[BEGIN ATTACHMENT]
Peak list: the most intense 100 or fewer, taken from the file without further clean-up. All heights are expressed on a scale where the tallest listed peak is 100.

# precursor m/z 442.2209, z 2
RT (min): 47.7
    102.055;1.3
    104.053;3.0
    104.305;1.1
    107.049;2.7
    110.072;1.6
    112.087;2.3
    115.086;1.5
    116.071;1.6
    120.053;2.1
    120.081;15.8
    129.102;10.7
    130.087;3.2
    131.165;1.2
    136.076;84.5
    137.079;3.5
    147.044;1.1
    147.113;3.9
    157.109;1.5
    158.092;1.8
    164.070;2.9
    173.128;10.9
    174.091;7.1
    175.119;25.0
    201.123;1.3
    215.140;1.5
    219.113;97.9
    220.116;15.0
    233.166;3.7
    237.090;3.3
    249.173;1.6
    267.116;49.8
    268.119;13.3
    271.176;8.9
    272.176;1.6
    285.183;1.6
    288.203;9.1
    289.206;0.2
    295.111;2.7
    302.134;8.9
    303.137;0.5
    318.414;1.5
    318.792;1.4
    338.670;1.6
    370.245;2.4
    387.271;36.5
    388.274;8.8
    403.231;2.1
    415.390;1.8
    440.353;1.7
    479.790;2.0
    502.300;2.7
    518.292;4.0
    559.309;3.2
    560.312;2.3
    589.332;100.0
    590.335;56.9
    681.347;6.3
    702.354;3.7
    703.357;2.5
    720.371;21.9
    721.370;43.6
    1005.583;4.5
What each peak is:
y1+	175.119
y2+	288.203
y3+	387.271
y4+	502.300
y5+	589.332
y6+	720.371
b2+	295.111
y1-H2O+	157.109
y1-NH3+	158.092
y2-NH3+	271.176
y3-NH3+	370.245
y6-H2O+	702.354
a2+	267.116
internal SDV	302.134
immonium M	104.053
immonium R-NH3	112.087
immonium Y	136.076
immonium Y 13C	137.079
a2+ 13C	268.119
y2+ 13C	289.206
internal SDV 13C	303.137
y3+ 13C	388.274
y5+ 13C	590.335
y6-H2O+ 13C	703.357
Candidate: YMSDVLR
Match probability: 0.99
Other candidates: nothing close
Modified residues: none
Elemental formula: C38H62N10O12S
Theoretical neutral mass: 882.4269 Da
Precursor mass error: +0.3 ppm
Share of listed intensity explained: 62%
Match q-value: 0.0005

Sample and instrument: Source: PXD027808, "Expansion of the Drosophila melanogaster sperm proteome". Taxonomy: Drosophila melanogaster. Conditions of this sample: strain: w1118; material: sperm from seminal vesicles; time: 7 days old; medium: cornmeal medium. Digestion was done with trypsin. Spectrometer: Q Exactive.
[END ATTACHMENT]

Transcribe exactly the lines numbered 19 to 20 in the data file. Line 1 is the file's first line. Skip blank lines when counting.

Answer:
    147.044;1.1
    147.113;3.9